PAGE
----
It took me until I was sixty to appreciate you. It’s a shame that you had to die before I could acknowledge your impact on my life. Too bad you’re in a wooden box now in the living room, all ashes, just a spirit of burnt remains.
Now that you’re dead, I can barely hear your cries. There’s no anger. No unmet needs or disappointments. No crazy garbled words or high heels whizzing past my forehead through a bay window falling onto the street. No telling me to sit up straight in a chair or to read the Home and Garden section of the Sunday paper or chastising me for wearing the color blue in the house. Just your pure memory lingers, the good overriding the bad. The essence of your perfect version.
Every time I look at the wooden box that sits on the drawing table, I hear a quiet voice, no longer screaming or tears streaming down your face. No longer talking in riddles, playing the victim, complaining about things that no one cared about or even understood.
There is only silence without breath. Your quiet spirit hovers in and around the wooden box and watches me prepare your favorite dinner: pasta in red sauce, a baguette, a bottle of Chianti. Your spirit keeps me company, my ally, and my honored guest. When I interact with the insurance adjuster, you help me calculate the numbers. When I inhale my Albuterol through a nebulizer, you encourage me to take a deeper breath. I can finally tolerate being close to you. No longer do I have to create distance or drink myself to sleep to get you out of my head.
The wooden box has a Yahrzeit candle burning above it with a trail of black smoke rising to the ceiling. Whenever I see that candle flame flicker, I think of you praying for my deceased father over the kitchen sink. I watched your trembling hands clutch a prayer book, your parched lips muttering a chant in Hebrew, your eyes closed while rocking back and forth like you were at the Western Wall of Jerusalem.
Next to the burning candle is the image of you as a teenager, posing on a stoop with long brown hair, wearing a high school letter on your sweater, and resembling a young Elizabeth Taylor with a closed-lip smile. You were surprisingly beautiful then, seemingly had the world at your fingertips with a clear plan about your future. You wanted to write brilliant poetry and short stories that would make people see the world from a more compassionate place. Then you met a man, convinced yourself that you loved him, had a baby and then lost your mind. The photo makes me think of what might have been if you hadn’t gotten married and settled for a muted life, taking care of a man who never encouraged you to follow your dreams.
“You don’t have to feel sorry for me or worry anymore,” your spirit whispers.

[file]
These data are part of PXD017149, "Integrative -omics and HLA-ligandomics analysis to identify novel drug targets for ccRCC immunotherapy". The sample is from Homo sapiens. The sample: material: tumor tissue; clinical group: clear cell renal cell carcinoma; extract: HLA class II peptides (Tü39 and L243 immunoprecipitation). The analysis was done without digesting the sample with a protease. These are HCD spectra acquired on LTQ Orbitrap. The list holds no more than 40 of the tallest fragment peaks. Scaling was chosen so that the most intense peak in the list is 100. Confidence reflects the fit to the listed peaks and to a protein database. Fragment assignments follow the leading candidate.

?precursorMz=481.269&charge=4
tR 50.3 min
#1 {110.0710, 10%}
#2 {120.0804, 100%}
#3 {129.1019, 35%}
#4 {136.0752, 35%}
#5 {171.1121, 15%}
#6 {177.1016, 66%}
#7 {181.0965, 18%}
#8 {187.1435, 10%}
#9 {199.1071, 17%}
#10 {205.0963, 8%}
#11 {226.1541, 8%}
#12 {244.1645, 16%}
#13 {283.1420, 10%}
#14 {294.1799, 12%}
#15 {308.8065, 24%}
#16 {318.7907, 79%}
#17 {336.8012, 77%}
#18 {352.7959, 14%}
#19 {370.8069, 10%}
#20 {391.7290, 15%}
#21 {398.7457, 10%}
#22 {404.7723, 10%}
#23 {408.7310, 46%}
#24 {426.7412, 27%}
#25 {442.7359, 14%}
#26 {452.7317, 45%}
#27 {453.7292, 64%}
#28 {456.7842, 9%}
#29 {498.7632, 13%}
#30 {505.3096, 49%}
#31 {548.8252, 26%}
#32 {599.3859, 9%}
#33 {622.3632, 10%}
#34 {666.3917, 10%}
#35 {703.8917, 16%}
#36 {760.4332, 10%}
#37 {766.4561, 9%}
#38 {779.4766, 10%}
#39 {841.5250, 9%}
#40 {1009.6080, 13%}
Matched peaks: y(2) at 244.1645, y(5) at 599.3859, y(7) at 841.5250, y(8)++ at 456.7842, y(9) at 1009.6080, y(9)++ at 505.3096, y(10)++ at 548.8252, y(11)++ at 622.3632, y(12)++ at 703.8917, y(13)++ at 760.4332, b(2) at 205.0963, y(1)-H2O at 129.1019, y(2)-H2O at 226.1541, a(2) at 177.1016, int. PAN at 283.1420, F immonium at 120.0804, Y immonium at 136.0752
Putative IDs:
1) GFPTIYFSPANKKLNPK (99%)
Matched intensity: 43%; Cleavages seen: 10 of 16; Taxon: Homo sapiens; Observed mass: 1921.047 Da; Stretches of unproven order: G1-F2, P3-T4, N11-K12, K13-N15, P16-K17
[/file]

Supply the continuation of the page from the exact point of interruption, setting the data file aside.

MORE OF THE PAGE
“I can’t help it,” I say. “You seemed so vulnerable, barely five-foot tall, and I feared that people would take advantage of you.” But then I realized that you were far from incapable of taking care of yourself. You launched Coke bottles at a bully across the street that teased you for the way you dressed. You threatened to break a car window with my Louisville Slugger when a neighbor walked on your flowerbed. Despite your diminutive size, you were as fearless as a pit bull.
You spirit whispers to me not to betray myself or to deny who I am.
“Don’t question your intuition,” you say. “Live the kind of life that you dream about. I weighed myself down with fear, but you can rise above it.”
I stand motionless, lightheaded with nostalgia. I see you clipping my mittens to my coat sleeves and opening up a can of Campbell’s Tomato Soup to go with the grilled cheese sandwich browning on the skillet. I see you push me down a snowy hill in a red Flexible Flyer, watching me until I make it safely to the bottom. You take pictures of me in the swimming pool while riding a walrus float, sliding into third base under a tag at a little league baseball game, and in my glen plaid bar mitzvah suit, standing awkwardly right after I became a man. With your Kodak camera, you captured all my sacred events and then neatly pasted those developed photographs into an album, chronicling my life’s story with your stamp of approval.
I stand in front of the wooden box, now, acknowledging all the things that you did for me, feeling guilty that I never returned the favor. I always focused on your insanity, never on the person behind the crazy talk.
“I wish I could do my childhood over,” I tell the spirit of the wooden box.
“It’s not about me. It’s about you,” the spirit answers.
I nod my head. I tap lightly on the wooden box. The Yahrzeit candle flickers with a beautiful orange flame that reminds me that you are still here.
Mark Tulin is a former Philadelphia Family Therapist who now resides in Santa Barbara, California. He writes poetry and fiction and is currently looking for a publisher for his novella. His chapbook, Magical Yogis, was published by Prolific Press (2017). His stories are in smokebox.net, Page and Spine, Friday Flash Fiction, and others. His previous Cabinet story, “Weekend in the Suburbs” can be heard in podcast form at Other People’s Flowers, His website is the Crow On The Wire.